Hi All -
Good morning! I recently picked up a 13" planer, and as luck would have it,
subsequently found what looks like a good deal on rough-cut lumber...would
let me put the planer to use and say to the wife "see, I really did need
it!!" :-) More importantly, could build the many many projects on my to do
This pricing looks like a decent deal to me. Since this is the first time
I'm ever buying something like this, thought I'd see what other people
thought -- good deal or run away as fast as I can? I did a google search to
find "benchmark" pricing to compare against but didn't find anything
Thanks for your advice/help!
Maple -- random widths of #1C at $1.25 per board foot
Birch -- random widths of FAS at $1.65 per board foot
Both are 4/4, rough cut, kiln dried to 7% and in 8' and 10' lengths.
Not to be picky, but soft or hard maple? White or yellow birch?
If the first in either pair, only average to high price. If the second,
good, based on MI.
Oh yes, they once were at 7%. Depending on how long out of the kiln,
they're much different now.
For the next question, might I suggest
Sounds like it should work out.
I'm sure you know that you should not surface more than you need for any
given project at once, so that you can have all wood that needs to be the
same thickness complete on the same pass. I don't hold with the idea that
4/4 should be 13/16. If it'll make 7/8, it's fine with me. If it goes 3/4,
WRT the hard maple, plan between the knots and get them out of your face
before you even think of planing.
Don't expect too much of the planer. It can remove a mild cup, but it can't
It needs a basically planar surface from which to work. There can be some
bumps on one side, but if you have thickness variations, often seen in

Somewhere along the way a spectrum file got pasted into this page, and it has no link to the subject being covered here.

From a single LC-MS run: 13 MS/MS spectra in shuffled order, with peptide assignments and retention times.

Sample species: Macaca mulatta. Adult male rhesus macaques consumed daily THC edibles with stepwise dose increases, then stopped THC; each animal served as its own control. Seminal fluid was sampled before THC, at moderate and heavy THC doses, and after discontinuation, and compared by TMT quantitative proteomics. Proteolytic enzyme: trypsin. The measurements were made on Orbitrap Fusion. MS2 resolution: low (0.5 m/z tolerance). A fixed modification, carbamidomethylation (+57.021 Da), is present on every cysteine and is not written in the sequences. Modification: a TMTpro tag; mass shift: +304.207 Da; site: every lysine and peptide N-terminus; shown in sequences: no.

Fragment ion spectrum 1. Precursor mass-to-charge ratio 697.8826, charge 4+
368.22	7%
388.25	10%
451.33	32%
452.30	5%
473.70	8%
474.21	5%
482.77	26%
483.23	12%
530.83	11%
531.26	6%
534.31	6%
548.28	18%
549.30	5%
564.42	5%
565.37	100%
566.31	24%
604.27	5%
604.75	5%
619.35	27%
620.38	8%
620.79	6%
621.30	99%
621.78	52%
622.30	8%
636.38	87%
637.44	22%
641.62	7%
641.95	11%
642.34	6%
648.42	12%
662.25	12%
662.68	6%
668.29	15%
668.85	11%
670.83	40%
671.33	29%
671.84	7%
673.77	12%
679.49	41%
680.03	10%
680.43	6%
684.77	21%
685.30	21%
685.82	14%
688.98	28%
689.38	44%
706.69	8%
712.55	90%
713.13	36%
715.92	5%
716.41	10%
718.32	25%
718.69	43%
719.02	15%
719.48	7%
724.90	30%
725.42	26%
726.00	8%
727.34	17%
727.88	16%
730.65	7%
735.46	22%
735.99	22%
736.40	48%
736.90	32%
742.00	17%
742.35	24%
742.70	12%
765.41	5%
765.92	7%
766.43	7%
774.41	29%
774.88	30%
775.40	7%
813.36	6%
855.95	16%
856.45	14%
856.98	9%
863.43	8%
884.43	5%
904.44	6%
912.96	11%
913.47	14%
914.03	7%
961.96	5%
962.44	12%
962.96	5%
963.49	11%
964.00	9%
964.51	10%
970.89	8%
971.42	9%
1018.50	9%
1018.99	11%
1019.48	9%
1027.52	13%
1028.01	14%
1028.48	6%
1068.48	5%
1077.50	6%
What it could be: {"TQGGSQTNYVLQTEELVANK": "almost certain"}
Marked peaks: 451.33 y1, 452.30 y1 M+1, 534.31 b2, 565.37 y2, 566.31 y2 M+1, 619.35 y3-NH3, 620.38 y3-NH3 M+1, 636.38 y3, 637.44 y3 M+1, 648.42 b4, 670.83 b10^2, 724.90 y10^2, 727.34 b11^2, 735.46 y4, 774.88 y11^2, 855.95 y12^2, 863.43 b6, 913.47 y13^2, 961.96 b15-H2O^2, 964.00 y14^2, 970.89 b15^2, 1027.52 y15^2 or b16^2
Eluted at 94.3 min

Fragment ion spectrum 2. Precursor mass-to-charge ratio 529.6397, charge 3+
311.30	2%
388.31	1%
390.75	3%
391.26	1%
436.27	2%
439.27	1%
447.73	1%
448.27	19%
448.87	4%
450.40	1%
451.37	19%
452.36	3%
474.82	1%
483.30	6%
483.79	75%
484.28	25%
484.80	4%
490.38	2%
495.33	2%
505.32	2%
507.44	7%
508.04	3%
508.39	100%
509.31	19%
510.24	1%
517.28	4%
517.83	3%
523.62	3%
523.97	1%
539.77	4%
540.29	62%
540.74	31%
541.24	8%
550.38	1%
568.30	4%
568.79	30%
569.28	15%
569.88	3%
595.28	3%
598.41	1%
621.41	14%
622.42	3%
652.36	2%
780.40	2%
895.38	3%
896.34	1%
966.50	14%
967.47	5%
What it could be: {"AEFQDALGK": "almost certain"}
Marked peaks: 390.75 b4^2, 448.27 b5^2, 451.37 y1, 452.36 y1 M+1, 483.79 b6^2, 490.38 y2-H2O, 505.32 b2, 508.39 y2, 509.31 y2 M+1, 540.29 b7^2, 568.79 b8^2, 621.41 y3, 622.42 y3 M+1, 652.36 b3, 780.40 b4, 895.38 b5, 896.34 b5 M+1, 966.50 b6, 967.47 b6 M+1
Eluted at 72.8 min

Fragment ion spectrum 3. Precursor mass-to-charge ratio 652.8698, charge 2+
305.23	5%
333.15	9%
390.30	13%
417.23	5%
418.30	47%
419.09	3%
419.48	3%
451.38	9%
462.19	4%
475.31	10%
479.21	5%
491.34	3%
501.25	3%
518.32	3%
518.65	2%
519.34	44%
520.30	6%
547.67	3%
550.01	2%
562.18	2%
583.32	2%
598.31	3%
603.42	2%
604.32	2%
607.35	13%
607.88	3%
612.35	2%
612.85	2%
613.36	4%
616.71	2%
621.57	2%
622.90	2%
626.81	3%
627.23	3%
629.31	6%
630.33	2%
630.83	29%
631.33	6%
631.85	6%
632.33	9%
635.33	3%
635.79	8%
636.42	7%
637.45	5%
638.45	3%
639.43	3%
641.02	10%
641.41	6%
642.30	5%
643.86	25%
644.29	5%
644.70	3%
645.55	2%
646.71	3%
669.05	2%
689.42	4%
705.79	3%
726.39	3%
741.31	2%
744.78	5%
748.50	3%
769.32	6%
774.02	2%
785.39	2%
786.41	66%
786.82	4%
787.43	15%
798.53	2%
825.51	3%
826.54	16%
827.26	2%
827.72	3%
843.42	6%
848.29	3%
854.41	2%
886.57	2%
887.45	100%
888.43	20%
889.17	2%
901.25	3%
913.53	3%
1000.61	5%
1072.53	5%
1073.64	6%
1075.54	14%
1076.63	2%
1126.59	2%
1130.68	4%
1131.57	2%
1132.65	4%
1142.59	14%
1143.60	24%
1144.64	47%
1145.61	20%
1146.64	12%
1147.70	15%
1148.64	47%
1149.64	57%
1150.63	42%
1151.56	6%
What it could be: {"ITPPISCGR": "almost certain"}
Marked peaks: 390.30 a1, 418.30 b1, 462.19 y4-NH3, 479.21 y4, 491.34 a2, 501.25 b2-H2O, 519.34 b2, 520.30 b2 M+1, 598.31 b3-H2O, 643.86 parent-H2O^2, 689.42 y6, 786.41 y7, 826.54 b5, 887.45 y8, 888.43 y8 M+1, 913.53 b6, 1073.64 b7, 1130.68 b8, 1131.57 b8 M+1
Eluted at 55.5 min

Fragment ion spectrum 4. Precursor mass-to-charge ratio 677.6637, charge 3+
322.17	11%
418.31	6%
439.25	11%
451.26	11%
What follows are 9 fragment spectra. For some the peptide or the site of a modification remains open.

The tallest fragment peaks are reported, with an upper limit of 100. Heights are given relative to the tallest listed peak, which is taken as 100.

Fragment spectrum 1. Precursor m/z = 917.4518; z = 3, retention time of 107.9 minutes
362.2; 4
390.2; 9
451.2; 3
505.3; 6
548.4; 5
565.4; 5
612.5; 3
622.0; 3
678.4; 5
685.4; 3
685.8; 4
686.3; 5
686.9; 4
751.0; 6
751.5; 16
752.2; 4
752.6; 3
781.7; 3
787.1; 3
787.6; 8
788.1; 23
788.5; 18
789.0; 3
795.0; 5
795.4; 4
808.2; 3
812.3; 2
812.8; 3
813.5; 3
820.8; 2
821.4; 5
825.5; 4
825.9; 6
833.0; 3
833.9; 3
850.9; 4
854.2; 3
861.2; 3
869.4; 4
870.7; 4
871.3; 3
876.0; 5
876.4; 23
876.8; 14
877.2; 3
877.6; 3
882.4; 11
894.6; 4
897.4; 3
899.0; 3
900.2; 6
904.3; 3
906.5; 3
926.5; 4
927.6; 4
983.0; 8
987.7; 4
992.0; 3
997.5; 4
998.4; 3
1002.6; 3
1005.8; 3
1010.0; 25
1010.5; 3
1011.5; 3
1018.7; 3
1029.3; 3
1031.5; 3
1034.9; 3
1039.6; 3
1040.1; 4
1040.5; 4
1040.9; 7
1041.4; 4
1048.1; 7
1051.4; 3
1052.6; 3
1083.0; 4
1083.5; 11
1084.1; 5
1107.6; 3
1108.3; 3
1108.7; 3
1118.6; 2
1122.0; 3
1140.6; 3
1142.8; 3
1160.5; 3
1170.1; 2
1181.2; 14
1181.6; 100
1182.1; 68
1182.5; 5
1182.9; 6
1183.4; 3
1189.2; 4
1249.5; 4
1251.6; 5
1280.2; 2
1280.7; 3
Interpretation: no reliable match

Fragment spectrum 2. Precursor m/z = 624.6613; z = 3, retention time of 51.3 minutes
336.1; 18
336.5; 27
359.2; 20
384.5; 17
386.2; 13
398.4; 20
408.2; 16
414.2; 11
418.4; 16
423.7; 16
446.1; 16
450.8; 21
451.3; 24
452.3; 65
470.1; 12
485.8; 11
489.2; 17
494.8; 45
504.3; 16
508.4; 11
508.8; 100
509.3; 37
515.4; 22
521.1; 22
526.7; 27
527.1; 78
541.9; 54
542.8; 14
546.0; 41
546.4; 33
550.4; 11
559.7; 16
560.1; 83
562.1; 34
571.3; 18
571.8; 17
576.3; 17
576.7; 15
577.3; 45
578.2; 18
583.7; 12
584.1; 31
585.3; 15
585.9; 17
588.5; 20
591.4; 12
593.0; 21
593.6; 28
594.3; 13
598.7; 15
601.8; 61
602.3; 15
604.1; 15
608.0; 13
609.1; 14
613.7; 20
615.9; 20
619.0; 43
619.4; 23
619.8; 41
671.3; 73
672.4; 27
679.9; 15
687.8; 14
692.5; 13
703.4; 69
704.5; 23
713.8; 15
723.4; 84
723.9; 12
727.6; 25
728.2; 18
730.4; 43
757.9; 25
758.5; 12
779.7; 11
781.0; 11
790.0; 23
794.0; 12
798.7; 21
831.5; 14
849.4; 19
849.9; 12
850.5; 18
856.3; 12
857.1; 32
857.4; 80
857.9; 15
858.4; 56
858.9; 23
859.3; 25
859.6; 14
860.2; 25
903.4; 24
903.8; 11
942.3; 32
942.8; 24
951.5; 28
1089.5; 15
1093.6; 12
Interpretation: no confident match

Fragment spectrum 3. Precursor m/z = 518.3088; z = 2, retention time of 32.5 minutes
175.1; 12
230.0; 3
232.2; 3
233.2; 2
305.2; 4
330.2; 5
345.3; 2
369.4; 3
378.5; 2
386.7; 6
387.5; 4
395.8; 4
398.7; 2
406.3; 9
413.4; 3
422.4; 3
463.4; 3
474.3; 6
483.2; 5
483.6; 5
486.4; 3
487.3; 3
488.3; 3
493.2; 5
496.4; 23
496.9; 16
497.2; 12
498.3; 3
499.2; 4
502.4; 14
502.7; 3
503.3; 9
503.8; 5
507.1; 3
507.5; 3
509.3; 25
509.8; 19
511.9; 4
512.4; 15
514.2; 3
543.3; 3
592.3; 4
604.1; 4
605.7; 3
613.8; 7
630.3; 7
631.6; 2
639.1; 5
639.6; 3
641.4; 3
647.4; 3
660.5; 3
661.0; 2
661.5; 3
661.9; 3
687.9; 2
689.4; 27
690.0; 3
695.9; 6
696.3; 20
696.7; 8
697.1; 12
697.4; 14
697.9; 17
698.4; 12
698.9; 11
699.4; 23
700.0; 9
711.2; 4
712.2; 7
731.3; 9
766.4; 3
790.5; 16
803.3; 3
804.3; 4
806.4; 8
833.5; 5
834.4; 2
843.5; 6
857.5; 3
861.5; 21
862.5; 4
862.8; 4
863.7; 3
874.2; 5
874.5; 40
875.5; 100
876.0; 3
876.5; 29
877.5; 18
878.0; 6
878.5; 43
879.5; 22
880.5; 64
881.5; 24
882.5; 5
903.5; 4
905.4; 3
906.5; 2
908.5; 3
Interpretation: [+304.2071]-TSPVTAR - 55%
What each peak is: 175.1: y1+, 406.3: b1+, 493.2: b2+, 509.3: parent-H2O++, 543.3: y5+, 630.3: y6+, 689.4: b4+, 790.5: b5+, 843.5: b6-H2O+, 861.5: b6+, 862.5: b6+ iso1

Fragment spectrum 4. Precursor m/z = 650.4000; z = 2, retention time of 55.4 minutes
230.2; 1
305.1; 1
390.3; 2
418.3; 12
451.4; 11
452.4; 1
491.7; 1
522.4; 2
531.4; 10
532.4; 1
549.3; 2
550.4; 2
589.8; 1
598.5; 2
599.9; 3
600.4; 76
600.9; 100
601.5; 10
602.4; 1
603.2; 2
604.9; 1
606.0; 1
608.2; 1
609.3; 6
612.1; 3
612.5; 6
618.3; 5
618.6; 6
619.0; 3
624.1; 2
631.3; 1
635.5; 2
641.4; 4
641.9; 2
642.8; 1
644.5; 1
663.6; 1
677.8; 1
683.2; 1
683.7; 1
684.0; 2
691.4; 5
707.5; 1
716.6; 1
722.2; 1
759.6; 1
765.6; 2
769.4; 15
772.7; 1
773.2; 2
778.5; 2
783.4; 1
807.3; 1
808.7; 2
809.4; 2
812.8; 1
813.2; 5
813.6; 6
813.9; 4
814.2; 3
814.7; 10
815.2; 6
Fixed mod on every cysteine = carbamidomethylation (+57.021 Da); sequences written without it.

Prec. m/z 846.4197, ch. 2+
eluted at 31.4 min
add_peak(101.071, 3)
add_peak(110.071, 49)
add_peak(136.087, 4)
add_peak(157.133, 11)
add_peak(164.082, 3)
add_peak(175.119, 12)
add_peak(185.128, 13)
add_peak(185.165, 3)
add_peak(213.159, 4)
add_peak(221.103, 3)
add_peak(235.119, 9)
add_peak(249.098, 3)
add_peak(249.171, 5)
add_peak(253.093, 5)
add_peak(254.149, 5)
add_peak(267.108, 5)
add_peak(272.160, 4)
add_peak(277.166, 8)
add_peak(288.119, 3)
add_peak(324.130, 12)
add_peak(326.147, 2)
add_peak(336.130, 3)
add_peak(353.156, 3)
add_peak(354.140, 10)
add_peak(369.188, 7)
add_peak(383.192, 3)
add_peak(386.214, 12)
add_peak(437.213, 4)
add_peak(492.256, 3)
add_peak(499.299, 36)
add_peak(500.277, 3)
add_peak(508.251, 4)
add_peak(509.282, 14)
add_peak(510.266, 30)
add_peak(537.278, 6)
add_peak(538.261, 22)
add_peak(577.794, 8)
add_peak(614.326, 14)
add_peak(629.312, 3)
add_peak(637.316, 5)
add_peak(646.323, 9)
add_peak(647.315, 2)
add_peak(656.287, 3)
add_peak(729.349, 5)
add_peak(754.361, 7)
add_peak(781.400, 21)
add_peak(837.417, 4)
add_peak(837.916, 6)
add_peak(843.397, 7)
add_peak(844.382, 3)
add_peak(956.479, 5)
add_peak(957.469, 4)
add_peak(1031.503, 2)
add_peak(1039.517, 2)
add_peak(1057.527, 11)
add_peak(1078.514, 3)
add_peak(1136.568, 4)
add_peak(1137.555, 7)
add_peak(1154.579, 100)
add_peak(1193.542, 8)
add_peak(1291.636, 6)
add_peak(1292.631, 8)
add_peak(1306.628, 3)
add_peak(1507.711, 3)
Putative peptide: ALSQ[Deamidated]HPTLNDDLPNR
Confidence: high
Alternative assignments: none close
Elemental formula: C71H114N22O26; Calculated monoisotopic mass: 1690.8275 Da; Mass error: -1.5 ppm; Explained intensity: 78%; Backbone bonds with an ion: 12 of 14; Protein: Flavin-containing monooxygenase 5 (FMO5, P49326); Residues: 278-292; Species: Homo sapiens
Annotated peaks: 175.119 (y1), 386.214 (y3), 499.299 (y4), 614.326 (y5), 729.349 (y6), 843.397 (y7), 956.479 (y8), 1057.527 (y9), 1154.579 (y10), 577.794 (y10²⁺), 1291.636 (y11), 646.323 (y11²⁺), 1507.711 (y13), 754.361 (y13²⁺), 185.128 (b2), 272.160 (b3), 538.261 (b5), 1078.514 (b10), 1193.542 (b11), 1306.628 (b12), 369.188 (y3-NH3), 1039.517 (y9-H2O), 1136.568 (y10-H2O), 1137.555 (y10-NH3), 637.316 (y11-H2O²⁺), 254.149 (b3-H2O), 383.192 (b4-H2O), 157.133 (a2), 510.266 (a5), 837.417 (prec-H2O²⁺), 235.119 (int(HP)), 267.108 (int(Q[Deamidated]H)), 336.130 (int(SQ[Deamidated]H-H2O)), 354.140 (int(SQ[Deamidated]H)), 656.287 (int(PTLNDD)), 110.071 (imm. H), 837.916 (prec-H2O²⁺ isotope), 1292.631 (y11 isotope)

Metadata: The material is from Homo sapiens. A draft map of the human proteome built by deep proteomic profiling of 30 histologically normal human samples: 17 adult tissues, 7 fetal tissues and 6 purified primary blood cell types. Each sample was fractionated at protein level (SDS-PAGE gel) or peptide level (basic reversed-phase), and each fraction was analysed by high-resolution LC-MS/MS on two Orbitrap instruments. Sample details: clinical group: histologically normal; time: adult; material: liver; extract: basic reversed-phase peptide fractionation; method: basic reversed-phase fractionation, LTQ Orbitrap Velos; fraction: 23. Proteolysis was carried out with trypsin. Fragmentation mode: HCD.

bandsawn wood, then it's hard to get them evened out. It's worth a little
time and money to get decent boards to start with.
I make nearly all my own stock and it's easy to spend a lot of time on a bad
board. There are many tricks to learn, like using a carrier board and
stacking narrow boards for edging, so start slowly and get a feel for what's
possible and what's worth the trouble. Buy small amounts of wood at first,
so you don't get stuck with things you can't handle.
For smallish pieces, getting a first surface with a jointer is useful.
Hi Wilson - Thanks for your insightful feedback.
Totally agree with your comment "It's worth a little time and money to get
decent boards to start with." If/when I go to buy this lumber and the
condition is visibly worse than "decent" WRT planing, I will pass.
Jointer is coming next month so I should be able to take a decent shot at
creating beautiful wood from these rough timbers!
Thanks again for your input. Regards, Rich
HomeOwnersHub.com is a website for homeowners and building and maintenance pros. It is not affiliated with any of the manufacturers or service providers discussed here.
All logos and trade names are the property of their respective owners.